lives were not written about and whose graves are unmarked. One 1826 document tells
about a neophyte working for Mission San José, killed while cutting boards in the
redwoods on Antonio Peralta’s section of the rancho.
• Vaqueros are branding a longhorn.
• Spanish-speaking settlers introduced cattle and horses into Alta California. The animals
brought seeds for annual grasses in their hooves as they were driven north from
Mexico. The introduced grasses destroyed native perennial grasses.
• Californio and Native women wash laundry at a stream, gather herbs and build a
ramada for shade.
. . . work (alcove 3):
• Women and Native Americans tend the garden near the adobe home with its outdoor
• Native Americans probably carried out most of the adobe construction of the wall and
• Rodeos (round-ups) and matanzas (slaughters), began in July, supplying the hide and
tallow trade, the rancho’s main industry. Native Americans did the killing and skinning.
• Workers boiled the tallow (cowfat) off the carcasses in huge vats from the whaleships.
. . . celebration (alcove 4):
• A Native American group from the San Joaquín Valley took horses from the rancho in
• Californios gathered for fandangos during the autumn before the rains came again,
hosting people from surrounding ranchos. They celebrated through dance, food and
displays of horsemanship.
• Fruit and other crops, harvested by women and Native Americans, were sold to the
ships along the coast.
Adobe Wall and Alcoves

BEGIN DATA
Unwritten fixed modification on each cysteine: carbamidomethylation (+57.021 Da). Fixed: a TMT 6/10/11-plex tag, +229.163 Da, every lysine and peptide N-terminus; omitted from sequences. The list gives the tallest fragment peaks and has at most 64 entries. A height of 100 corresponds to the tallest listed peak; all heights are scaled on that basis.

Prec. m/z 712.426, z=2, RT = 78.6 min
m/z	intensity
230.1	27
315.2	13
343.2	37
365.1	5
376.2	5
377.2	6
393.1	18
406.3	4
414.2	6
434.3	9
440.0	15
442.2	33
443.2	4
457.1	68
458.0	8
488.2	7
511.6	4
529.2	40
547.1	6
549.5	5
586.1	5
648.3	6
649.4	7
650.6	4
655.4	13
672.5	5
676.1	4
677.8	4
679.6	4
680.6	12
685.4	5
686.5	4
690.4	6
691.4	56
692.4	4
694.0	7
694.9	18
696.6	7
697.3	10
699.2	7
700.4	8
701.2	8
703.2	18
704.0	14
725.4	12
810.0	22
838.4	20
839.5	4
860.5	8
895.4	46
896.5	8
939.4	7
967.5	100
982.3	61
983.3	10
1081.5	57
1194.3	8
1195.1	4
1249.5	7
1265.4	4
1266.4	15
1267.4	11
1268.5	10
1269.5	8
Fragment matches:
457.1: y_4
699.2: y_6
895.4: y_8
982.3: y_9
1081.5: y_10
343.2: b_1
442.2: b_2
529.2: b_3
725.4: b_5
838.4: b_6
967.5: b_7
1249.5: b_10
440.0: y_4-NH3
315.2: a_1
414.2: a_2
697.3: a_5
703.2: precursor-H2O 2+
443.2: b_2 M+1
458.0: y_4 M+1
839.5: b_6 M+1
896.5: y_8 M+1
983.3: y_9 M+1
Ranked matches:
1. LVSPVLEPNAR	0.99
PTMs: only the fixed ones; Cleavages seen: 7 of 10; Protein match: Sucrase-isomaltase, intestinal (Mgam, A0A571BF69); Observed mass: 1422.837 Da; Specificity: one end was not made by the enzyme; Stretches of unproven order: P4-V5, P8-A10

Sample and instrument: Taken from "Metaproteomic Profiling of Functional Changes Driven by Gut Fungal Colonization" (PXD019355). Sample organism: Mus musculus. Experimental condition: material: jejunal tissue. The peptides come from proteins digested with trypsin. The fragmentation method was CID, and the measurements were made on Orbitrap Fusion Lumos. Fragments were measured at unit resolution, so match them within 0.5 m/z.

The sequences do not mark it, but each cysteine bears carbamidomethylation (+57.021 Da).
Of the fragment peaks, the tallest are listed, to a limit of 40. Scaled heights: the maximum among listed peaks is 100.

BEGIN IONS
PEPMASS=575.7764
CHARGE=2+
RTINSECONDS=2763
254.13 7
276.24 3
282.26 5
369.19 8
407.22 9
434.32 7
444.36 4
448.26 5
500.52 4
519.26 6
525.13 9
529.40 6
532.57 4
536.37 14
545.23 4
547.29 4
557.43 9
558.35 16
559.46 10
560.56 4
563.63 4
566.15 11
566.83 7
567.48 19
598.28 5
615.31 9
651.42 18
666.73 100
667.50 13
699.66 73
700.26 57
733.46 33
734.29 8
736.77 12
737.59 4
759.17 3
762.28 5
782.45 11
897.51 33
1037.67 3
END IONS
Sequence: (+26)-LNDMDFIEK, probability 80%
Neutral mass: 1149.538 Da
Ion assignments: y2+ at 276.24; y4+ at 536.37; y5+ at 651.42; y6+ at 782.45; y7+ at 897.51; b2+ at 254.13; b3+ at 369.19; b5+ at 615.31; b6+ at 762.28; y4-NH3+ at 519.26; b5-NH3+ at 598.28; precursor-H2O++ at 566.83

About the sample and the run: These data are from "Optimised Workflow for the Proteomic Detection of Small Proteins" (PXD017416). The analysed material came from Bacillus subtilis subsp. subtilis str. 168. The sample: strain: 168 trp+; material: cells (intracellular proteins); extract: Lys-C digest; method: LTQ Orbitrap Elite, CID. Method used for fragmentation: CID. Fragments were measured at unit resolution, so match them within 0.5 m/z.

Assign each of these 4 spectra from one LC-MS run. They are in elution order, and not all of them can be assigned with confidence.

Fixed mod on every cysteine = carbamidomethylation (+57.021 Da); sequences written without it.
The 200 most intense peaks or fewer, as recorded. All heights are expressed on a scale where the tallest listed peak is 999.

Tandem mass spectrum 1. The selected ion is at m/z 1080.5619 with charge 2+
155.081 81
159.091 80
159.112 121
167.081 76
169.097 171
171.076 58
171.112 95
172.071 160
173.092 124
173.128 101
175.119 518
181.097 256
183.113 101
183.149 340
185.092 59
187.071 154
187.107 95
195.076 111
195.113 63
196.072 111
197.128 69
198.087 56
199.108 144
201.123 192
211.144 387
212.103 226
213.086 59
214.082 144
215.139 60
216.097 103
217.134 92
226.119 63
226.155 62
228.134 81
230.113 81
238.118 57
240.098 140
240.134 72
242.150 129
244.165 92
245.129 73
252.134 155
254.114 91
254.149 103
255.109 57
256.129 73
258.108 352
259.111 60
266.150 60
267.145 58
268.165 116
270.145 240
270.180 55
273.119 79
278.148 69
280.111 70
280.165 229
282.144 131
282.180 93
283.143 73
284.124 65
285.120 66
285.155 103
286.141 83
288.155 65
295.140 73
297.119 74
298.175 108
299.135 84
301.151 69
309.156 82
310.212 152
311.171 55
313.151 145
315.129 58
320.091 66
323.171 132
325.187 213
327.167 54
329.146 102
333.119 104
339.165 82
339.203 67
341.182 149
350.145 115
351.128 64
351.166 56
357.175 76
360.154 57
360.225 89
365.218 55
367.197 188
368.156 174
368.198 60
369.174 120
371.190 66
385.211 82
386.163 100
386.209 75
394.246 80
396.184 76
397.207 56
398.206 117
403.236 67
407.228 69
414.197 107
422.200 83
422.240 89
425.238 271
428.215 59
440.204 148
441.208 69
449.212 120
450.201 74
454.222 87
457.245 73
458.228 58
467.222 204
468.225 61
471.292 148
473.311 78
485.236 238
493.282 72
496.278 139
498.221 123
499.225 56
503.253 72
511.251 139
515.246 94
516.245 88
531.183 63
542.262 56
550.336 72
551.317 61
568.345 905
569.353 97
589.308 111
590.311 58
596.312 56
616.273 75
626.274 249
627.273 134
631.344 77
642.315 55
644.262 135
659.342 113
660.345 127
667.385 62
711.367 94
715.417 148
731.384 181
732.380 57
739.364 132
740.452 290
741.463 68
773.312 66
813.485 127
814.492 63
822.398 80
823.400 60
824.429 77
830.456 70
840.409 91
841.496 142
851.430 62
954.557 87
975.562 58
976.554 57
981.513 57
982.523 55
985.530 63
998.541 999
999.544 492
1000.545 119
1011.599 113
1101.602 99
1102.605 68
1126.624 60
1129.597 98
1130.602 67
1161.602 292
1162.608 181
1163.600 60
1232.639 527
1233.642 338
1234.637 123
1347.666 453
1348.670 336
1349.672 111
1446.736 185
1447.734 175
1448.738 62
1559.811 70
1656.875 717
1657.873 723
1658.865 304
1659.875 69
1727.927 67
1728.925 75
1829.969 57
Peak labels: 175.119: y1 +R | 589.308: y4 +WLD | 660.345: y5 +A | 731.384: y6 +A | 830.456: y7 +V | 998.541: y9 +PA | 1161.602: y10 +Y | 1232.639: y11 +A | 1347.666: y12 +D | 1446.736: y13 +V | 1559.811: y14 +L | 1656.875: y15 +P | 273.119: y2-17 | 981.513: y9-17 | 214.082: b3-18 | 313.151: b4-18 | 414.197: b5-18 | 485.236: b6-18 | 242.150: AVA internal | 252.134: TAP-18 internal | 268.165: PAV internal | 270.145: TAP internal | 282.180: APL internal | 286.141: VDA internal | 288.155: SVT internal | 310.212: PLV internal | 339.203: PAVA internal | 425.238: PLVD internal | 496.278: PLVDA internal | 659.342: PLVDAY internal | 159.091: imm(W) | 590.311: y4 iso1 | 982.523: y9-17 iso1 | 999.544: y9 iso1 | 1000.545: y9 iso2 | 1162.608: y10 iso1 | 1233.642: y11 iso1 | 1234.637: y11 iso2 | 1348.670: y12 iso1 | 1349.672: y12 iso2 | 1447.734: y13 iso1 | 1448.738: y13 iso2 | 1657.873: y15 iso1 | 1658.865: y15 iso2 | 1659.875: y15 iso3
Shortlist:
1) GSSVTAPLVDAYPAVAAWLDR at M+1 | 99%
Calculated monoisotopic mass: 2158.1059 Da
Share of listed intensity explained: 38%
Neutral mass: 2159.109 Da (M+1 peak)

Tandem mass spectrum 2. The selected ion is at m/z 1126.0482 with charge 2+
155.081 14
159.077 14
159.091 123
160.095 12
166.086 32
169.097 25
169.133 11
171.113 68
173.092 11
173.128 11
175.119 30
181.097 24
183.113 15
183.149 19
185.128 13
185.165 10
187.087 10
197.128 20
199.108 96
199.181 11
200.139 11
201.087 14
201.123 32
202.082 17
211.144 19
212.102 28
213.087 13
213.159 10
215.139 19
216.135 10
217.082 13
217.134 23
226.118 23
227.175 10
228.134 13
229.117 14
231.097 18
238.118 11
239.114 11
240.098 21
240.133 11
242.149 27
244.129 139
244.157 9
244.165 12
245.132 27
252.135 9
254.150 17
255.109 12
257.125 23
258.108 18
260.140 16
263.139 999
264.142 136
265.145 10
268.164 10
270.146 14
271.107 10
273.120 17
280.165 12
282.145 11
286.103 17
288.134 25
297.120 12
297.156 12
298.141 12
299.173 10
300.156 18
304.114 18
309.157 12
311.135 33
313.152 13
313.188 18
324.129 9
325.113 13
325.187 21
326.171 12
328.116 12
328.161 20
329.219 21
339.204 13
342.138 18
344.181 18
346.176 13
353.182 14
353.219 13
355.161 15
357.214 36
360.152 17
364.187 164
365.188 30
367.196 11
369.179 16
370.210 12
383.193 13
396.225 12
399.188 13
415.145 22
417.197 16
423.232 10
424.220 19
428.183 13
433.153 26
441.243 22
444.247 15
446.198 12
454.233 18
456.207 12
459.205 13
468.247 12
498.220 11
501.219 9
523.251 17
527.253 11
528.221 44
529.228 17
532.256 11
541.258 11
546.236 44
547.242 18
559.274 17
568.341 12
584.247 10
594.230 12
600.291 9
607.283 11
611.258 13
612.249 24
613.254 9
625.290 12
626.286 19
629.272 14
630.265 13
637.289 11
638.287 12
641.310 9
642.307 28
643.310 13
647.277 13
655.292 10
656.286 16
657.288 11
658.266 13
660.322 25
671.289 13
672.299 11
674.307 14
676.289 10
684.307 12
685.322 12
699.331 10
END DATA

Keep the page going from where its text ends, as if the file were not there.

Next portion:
The mural represents a year on the rancho in the late 1830s and early 1840s, when
the rancho herds expanded to 8000 head of cattle and 2000 horses, and the Peralta
rancho became a social center of east Bay life. the mural shows activities of the
Californios and the Native Americans through the themes of land, home, work and
The frieze above the mural shows the cycles of the moon for one year. Cycles of
the moon, linked to the acorn harvest and other natural phenomena, defined the
rhythms of Ohlone life before the spanish came. the history of the Ohlone
permeates the history of the rancho.
Emblematic objects and animals in the niches suggest daily life on the rancho
and its environs.
WHY are SoMe SeCtionS oF tHe Mural SketCHed?
Knowledge of daily life on Rancho San Antonio is fragmentary, especially about the
Native Peoples who lived and worked here. Many ranchos were places of isolation,
deprivation, oppression and even violence towards Native Americans, as the missions
Our knowledge of the Peralta’s daily life is also incomplete. William Heath Davis,
Hawaiian American friend of the family and trader in hide and tallow, also wrote about
the Peraltas in his book 75 Years in California.
Contact staff if you would like to help research a more complete history of the Ohlone,
the Peralta House, Rancho San Antonio, and Fruitvale.
The adobe wall protected the adobe compound against horse raids and animal
intruders. Who were the raiders? Native Americans sometimes stole horses from
ranchos on the edge of settlement, like that of the Peraltas. After secularization,
many Native Americans left the missions—where they had become expert
horsemen—only to find their ancestral lands along the coast occupied by cattle
ranches and other settlements. Many went to the Central Valley, forming bands
made up of individuals from different Native American groups who had lived
together in the missions. they also traded the horses with trappers now coming
westward over the sierras from the United states.
More than twenty-two alcoves leaned against the wall, which were used as guest
quarters, and most likely also as workshops, storage and housing for workers for the
round-up and slaughter season.
Mission Land Becomes Rancho Land
the Catholic Church had joined with the Spanish monarchs in the early 1500s to
convert as many people as possible, worldwide, to Catholicism, the Spanish state religion.